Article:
Australian film critic Richard Leonard, S.J., reflects on the popularity of "The Dark Knight," "Wall-E" and other fantasy films from 2008. The fantasy genre has been big since the early 1970s, Leonard argues, and our fascination with superheroes and villains has had a notable impact on our views on politics and even faith. Father Leonard is the director of the Australian Catholic Office for Film and Broadcasting. Read the groups's review of "Australia" and other films from 2008.
Archive for November 26th 2008
Controversial peace activist and Jesuit priest John Dear talks about his new book, A Persistent Peace: One Man's Struggle for a Nonviolent World, which chronicles his conversion from a "spoiled frat boy" at Duke University to a crusading opponent of war who has been arrested over 70 times. A frequent traveler who has visited war zones worldwide, Dear has waged an especially intense campaign against the military activities of the United States, a country he believes is fast on its way to becoming an empire. Dear talks about his commitment to the Beatitudes, why every Catholic should join Pax Christi and why America should stop accepting advertisements for military chaplains.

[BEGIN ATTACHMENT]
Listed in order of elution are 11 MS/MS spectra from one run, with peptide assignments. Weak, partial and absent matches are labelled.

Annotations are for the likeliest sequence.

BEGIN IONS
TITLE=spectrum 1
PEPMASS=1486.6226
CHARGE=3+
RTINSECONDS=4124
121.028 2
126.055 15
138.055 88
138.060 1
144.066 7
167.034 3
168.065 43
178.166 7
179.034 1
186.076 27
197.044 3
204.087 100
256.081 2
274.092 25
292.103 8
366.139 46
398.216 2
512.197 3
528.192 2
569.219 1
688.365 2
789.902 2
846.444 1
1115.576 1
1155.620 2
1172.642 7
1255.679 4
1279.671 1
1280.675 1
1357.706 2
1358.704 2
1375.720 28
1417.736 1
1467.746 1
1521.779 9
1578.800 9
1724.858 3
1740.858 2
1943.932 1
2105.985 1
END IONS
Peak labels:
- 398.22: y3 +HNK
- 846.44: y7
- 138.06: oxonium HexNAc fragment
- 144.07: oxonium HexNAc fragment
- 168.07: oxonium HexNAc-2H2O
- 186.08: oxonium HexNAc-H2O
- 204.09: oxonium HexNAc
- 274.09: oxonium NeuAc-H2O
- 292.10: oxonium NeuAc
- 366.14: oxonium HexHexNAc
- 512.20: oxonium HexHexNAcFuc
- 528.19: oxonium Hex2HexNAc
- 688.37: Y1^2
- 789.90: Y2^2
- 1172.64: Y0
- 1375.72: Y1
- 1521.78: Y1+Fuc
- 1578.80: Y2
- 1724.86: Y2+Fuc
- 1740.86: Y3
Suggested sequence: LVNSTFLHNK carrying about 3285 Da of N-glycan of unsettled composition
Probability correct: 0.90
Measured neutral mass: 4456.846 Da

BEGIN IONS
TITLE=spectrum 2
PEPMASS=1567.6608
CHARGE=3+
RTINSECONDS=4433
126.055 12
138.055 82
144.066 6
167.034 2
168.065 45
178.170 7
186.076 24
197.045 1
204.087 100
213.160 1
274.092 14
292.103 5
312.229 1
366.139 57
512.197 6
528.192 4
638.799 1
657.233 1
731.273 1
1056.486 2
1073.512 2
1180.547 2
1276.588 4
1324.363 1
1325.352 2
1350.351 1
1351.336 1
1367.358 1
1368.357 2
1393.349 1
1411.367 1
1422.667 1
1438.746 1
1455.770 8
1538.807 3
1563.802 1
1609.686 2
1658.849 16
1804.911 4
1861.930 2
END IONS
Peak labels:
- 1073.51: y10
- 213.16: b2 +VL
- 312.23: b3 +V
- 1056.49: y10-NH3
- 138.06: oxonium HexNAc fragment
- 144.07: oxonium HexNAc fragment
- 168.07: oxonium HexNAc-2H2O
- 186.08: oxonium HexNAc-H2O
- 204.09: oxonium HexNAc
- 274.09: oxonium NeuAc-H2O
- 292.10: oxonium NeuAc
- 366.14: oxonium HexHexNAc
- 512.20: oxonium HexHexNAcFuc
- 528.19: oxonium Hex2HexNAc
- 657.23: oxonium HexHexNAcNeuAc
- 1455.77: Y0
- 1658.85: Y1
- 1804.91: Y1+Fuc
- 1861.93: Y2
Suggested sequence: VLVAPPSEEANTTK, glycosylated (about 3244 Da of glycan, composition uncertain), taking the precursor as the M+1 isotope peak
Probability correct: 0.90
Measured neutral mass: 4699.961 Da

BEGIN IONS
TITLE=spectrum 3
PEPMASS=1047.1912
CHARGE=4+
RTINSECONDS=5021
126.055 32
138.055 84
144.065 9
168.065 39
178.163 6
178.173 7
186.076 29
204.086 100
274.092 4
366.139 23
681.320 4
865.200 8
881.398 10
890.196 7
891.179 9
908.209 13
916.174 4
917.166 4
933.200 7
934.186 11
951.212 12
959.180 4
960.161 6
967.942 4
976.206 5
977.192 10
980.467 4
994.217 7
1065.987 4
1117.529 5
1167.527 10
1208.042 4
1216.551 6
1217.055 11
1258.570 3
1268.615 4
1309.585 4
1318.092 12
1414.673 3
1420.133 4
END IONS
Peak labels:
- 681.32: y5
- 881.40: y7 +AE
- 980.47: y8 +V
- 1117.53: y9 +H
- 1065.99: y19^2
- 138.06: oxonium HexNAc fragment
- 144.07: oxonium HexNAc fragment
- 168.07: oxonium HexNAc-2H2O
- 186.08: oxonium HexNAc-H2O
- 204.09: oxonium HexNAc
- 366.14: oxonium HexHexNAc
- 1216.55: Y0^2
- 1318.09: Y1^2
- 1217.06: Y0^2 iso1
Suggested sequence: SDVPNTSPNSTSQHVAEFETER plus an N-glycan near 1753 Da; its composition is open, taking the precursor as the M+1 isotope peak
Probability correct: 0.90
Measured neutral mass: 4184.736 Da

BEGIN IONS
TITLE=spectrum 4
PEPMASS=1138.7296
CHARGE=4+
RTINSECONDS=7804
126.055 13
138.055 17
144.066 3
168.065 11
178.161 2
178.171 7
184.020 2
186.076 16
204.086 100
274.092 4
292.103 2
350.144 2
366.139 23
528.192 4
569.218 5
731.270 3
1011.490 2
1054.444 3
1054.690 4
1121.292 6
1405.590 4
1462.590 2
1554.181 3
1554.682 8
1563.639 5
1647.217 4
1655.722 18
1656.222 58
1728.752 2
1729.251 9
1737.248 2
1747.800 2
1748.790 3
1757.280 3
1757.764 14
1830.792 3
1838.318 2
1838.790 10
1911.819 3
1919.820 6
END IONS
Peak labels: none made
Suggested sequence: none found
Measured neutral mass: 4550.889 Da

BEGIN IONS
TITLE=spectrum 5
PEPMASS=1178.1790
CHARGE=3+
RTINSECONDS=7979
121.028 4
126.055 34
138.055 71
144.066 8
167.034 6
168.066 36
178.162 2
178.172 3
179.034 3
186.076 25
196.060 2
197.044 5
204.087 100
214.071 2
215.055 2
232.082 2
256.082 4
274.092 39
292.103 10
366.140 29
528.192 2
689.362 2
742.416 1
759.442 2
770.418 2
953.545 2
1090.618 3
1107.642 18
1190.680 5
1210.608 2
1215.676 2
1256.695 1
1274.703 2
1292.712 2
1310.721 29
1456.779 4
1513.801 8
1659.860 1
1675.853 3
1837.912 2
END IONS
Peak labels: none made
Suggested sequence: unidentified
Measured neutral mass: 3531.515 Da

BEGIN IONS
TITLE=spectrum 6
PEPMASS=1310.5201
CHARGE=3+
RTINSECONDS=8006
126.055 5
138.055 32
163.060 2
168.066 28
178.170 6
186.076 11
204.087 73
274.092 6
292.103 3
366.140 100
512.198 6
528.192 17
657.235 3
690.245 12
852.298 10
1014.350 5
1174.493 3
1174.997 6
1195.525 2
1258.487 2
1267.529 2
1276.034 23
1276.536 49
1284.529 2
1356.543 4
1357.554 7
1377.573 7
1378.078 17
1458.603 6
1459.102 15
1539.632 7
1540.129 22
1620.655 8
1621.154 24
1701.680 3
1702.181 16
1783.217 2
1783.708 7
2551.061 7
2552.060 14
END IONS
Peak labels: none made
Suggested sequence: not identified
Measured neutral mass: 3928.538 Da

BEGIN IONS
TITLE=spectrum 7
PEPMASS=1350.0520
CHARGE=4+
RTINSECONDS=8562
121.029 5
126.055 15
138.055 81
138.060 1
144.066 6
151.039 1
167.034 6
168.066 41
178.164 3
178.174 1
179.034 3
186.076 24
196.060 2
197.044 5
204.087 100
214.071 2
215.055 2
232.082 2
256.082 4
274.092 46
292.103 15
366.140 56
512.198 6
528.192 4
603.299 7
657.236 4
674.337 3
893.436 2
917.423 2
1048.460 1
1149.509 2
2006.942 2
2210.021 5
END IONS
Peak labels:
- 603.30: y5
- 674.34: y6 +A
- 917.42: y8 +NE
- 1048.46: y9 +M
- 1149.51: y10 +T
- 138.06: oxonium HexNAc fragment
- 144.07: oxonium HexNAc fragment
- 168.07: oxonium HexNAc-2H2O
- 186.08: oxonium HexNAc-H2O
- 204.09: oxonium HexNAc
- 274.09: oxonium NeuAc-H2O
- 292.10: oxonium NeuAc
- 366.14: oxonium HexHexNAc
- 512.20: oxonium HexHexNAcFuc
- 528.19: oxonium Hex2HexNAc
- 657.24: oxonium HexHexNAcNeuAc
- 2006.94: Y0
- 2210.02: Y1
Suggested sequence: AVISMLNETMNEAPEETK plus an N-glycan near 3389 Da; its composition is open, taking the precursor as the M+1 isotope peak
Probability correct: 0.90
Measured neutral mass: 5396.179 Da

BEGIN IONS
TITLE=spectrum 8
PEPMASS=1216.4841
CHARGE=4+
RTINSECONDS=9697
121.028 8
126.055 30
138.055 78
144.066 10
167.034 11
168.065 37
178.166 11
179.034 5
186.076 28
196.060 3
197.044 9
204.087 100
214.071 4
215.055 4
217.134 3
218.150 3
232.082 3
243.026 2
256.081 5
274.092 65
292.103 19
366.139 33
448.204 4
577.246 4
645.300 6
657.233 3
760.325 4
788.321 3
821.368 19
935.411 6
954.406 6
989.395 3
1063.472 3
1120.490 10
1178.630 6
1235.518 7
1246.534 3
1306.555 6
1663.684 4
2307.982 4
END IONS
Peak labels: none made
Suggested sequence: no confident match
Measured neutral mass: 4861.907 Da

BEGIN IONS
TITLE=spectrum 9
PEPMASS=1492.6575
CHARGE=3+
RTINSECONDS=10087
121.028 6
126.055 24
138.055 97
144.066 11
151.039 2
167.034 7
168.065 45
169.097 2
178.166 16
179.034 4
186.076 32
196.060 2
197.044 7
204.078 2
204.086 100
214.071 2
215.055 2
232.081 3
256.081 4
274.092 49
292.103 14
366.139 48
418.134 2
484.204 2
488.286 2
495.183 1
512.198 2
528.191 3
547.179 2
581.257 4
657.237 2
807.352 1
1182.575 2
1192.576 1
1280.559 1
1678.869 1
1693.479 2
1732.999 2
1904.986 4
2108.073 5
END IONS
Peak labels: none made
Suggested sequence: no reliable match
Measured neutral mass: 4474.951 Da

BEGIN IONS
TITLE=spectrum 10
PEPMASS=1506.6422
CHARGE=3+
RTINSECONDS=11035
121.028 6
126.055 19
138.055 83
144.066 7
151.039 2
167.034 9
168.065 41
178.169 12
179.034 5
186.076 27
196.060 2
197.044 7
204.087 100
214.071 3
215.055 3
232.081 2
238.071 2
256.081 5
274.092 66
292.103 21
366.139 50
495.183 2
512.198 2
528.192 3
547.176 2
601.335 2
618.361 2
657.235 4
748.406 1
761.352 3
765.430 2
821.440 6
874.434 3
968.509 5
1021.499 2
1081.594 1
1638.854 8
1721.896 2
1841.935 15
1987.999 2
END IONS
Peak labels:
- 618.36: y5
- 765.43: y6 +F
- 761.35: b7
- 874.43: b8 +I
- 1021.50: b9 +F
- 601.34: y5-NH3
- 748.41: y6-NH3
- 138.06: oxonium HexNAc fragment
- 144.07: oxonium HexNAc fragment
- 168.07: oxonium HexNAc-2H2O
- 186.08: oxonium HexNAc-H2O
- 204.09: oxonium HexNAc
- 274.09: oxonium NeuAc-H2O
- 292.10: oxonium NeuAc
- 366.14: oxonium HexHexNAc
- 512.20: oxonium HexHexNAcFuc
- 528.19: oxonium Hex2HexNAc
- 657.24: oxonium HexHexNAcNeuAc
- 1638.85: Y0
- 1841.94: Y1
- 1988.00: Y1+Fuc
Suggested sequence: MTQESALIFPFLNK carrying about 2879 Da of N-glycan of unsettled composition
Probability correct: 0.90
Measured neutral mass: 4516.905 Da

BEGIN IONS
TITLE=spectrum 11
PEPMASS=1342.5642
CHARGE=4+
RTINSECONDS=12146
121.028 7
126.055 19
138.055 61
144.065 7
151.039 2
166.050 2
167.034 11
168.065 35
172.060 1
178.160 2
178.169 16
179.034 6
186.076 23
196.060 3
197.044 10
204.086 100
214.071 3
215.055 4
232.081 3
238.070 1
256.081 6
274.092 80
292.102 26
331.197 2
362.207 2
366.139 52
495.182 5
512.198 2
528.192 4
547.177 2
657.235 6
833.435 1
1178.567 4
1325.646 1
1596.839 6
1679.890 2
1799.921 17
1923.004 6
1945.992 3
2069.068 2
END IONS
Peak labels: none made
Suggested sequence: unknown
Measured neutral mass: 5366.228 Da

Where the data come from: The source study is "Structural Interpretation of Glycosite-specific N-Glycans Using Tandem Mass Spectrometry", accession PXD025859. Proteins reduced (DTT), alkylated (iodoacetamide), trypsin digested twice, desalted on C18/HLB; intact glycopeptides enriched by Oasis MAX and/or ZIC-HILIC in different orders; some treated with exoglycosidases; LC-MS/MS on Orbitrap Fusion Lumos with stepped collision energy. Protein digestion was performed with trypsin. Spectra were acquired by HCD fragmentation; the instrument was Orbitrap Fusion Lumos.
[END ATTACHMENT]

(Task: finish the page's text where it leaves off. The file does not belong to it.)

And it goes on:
Tim Reidy visits Symphony Space, a concert hall in New York, for a centennial celebration of the music of Olivier Messiaen (1908-1992), a Catholic composer who, in the words of Father John Coleman, sought to use music to "communicate the mysteries of Christ to non-believers." The associate artistic director of Symphony Space, and two of the artists who took part in the centennial performance, discuss the spiritual power of Messiaen's work, and what makes him unique among twentieth-century composers. Podcast includes samples from "Visions de l'Amen" and Messiaen's groundbreaking "Quartet for the End of Time." Read Father John Coleman's article on Messiaen's music in the Nov. 24 edition of America.
Excerpted performances of Messiaen's work are widely available on Youtube. Here are samples of the compositions discussed during the podcast: